Idris Elba reveals how he copes in times of crisis

·Contributor
·3-min read

Watch: Idris Elba on how he reacts in times of crisis

Idris Elba says he was perfectly cast for his latest film, the survival adventure Beast. His character is tested to the limit by a giant marauding lion — and Elba thinks he always plays it cool in a crisis.

Talking about the dangers facing his character Nate — including the much-publicised scene where he punches the lion — Elba admitted: “I’m really not the kind of personality who panics in a crisis. I’ve been in situations where, if you panic, you just make the wrong decision."

Read more: Why Beast is more than just a monster movie

In Beast (in cinemas now) Elba a recently widowed father on holiday with his daughters on a South African game reserve. When poachers kill a group of lions, the lone survivor is one very angry male, which goes rogue and attacks every human it sees, including Nate and his family. It pursues them relentlessly, eventually leading to a one-on-one showdown between man and beast.

Norah (Leah Jeffries) and Nathan (Idris Elba) in Beast. (Universal Pictures)
Norah (Leah Jeffries) and Nathan (Idris Elba) in Beast. (Universal Pictures)

“I would say that Nate is very much a resourceful guy because he’s a doctor," Elba continues, "but I don’t think anybody is resourceful enough to fight a lion. If a lion like that is chasing you, what do you do?

"I think he does the right thing. He stays as calm as he and and stays protective of his fold. That’s what I would do.”

Read more: Idris Elba's daughter auditioned to play his daughter in Beast

The story tests his cool to the limit. As well as being stalked and attacked by the giant lion, there’s car crashes, cold blooded poachers, other dangerous wildlife and an unforgiving terrain to contend with – all under the direction of Icelandic filmmaker Baltasar Kormákur, who has a reputation for testing his actors to their physical limits in dangerous storylines.

Watch a clip from Beast

Films such as Everest and Adrift placed harsh physical demands on his casts, from high altitudes and freezing temperatures to vast oceans and unrelenting sun. Yet it’s never prevented him signing up the actors he wanted for his movies.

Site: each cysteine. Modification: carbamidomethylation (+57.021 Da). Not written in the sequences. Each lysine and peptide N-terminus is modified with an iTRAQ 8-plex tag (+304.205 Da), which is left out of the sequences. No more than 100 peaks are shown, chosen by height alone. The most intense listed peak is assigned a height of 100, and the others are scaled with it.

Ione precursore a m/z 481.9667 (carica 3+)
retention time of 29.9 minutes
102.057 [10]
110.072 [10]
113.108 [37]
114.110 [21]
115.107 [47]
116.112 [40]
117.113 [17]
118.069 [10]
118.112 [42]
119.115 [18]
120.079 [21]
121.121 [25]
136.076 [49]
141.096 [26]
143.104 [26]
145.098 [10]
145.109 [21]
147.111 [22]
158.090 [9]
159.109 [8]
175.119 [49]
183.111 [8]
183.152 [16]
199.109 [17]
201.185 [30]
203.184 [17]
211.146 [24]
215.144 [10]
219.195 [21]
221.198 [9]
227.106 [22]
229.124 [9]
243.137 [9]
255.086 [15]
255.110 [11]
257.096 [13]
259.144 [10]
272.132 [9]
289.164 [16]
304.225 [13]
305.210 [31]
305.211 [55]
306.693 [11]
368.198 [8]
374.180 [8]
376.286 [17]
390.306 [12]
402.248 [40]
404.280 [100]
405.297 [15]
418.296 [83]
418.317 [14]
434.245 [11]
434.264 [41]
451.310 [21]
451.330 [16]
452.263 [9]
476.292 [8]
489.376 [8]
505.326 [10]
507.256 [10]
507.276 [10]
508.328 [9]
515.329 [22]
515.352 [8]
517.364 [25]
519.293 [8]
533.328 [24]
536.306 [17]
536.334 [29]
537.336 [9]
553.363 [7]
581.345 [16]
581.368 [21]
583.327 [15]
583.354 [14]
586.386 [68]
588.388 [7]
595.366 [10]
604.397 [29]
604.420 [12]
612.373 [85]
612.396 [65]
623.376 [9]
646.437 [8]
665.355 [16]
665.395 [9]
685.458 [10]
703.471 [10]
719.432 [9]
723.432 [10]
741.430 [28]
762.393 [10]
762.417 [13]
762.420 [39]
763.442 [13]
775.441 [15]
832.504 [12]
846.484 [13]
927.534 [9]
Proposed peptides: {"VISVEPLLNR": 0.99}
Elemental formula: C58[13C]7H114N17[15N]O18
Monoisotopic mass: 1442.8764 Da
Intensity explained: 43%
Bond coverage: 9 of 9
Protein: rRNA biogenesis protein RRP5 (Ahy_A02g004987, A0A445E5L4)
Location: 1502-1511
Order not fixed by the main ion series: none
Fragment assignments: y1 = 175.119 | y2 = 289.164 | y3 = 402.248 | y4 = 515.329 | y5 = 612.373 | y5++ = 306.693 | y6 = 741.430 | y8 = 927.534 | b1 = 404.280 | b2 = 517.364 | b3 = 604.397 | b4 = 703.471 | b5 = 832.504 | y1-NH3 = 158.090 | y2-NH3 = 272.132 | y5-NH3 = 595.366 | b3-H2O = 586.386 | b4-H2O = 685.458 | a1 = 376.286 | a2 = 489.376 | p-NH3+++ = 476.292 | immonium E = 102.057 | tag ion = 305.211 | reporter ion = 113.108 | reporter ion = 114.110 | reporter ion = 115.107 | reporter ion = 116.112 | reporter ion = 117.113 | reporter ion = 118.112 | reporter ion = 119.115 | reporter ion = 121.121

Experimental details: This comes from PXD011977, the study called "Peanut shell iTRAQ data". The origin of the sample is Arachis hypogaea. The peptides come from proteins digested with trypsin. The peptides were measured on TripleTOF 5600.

“I do think a lot of actors like to be challenged,” he said. “On Everest, there was one actor who was nervous and didn’t like the height and the lack of oxygen. I told him to just stay with me and we’d pull through. And he came to be on the last day of the shot and said it was the biggest adventure of his life.

"I think people like to challenge themselves, although they may not want it at the start, and they’re very happy that they’ve done it.”

Director Baltasar Kormákur on the set of Beast.
Director Baltasar Kormákur on the set of Beast.

While Kormakur was guarded about the identity of the actor concerned, in the run-up to the 2015 release of Everest, Josh Brolin talked about his hitherto crippling fear of heights and the film’s gruelling location shoot.

The director is proud of Beast, especially the climax which pits his leading man against the animal. “I think it had to come to that place where there is a mano a mano between the man and the lion. At some point you had to have them going up against each other.”

LONDON, ENGLAND - AUGUST 24: Idris Elba attends the
Idris Elba attends the Beast UK Special Screening at Hackney Picturehouse. (Karwai Tang/WireImage)

In the year when he put an end to the Bond speculation, Idris Elba has returned to the world of superheroes — Thor: Love And Thunder — and voice acting in Sonic The Hedgehog 2. With Beast in cinemas this week, and George Miller's Three Thousand Years Of Longing out next month, he’s also looking forward to the return of Luther, this time as a film. No release date has been confirmed yet, but speculation is pointing to later this year.

Beast is released in cinemas on Friday, 26 August.